Author Shares 250 Years of Fort Ontario History August 6 at Seaway Trail Center Sackets Harbor, NY - Cannibalism? Daring battles and sieges? Rum becoming river water? All a part of Fort Ontario history? Yes, says author Rev. George A. Reed, who will share his enthusiasm for the history of Fort Ontario at the Great Lakes Seaway Trail Discovery Center in Sackets Harbor, NY, on Thursday, August 6, at 6pm. Reed is the author of Fort Ontario: 250 Years of History. His program is part of the 2009 Great Lakes Seaway Trail Experience Series. "My research includes an overview of all the eras at Fort Ontario from the French and Indian War through World War II. There are tales of cannibalism that always make 4th graders eyes get big. Descriptions of daring battles and sieges at the fort, and stories of how rum turned into river water," Reed says. Fort Ontario is easily reached by driving on the Great Lakes Seaway Trail byway that parallels the freshwater shoreline of the St. Lawrence River, Lake Ontario, the Niagara River and Lake Erie. Reed says cannibalism is indeed part of the Fort's history, but he has debunked a bit of other folklore associated with the historic, star-shaped fort that overlooks Oswego Harbor and Lake Ontario. A lifelong historian, Reed worked with the National Park Service at the Lincoln and Jefferson Memorials in Washington, DC. He managed the North Creek Depot historic site near Gore Mountain where Vice-President Teddy Roosevelt learned that U.S. President McKinley had been shot, and served as executive director of the Pratt House Museum in Fulton, NY. While volunteering with the Fort Ontario Guard at the State Historic Site in Oswego, NY, Reed realized that no one had ever written a comprehensive text on the history of the fort. Reed will sign copies of his new book Fort Ontario: 250 Years of History as part of the August 6 program at the Great Lakes Seaway Trail Discovery Center. Program admission benefits the nonprofit Great Lakes Seaway Trail Foundation. Discount applies to active and retired members of the military. National Grid, Key Bank Foundation, Town of Hounsfield, New York State Department of Transportation, Federal Highway Administration, Seaway Trail Foundation, volunteers, and the Dive the Seaway Trail Project are sponsors of the 2009 Great Lakes Seaway Trail Experience Series. Copies of the new Waterways of War Traveler's Guide to French and Indian War Forts and Battlefields along America's Byways in New York and Pennsylvania will also be for sale at the program. For more information on the Great Lake Seaway Trail byway that is one of America's Byways and a National Recreation Trail, visit www.seawaytrail.com or call 315-646-1000.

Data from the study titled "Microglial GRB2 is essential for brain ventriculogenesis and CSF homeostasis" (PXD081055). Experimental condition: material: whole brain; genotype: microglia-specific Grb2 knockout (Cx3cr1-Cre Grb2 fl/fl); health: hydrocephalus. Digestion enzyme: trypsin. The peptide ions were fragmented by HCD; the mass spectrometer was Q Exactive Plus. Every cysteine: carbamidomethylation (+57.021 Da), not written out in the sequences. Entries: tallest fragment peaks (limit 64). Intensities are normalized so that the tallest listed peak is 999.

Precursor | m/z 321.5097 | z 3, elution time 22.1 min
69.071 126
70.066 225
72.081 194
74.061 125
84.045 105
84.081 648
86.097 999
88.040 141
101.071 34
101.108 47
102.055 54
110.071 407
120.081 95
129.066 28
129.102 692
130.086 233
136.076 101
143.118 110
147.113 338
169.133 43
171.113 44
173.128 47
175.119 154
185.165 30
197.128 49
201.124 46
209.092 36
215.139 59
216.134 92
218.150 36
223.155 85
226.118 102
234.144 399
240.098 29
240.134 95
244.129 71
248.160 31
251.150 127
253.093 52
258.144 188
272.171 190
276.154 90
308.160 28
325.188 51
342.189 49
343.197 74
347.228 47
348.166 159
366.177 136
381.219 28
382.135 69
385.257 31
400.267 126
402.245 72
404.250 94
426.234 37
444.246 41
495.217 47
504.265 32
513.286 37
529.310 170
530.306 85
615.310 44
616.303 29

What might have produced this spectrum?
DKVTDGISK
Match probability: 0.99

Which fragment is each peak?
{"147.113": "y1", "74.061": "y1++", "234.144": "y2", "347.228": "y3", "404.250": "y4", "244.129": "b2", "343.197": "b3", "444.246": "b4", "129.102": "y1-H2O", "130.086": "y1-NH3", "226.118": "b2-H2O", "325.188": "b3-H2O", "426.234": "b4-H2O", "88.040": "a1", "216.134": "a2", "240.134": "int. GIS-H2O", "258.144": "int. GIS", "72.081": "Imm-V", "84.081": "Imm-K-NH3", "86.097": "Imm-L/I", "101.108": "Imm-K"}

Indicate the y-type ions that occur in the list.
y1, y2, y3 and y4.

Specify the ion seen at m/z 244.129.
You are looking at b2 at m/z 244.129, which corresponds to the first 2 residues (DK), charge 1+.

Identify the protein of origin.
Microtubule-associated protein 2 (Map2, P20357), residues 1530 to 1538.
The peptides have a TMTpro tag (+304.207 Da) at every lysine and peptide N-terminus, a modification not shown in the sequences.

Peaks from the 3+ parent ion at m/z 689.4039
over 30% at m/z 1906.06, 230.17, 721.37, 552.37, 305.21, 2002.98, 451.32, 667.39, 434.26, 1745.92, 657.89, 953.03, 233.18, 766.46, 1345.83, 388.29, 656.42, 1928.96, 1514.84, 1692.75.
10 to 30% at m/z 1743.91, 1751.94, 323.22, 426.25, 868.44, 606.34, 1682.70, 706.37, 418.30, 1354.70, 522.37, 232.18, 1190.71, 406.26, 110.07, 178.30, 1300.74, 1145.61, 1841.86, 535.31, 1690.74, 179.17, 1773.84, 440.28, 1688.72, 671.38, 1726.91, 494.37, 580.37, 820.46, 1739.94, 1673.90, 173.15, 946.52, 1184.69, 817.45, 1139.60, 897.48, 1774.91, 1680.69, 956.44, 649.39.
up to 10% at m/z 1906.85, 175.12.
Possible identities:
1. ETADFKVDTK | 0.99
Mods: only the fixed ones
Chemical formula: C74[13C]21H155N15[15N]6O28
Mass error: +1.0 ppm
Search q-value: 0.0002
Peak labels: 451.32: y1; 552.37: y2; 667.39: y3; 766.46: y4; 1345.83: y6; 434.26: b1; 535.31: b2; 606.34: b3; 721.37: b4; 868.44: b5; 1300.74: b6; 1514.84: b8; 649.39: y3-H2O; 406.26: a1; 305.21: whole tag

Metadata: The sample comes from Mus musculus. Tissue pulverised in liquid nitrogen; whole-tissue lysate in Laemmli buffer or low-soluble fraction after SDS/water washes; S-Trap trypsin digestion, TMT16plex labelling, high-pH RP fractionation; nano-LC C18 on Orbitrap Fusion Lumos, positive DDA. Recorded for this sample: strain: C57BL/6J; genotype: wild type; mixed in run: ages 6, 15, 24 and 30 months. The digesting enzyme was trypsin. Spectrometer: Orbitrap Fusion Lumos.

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Contacts : Teresa Mitchell, Great Lakes Seaway Trail, 315-646-1000; Rev. George A. Reed, 315-216-4266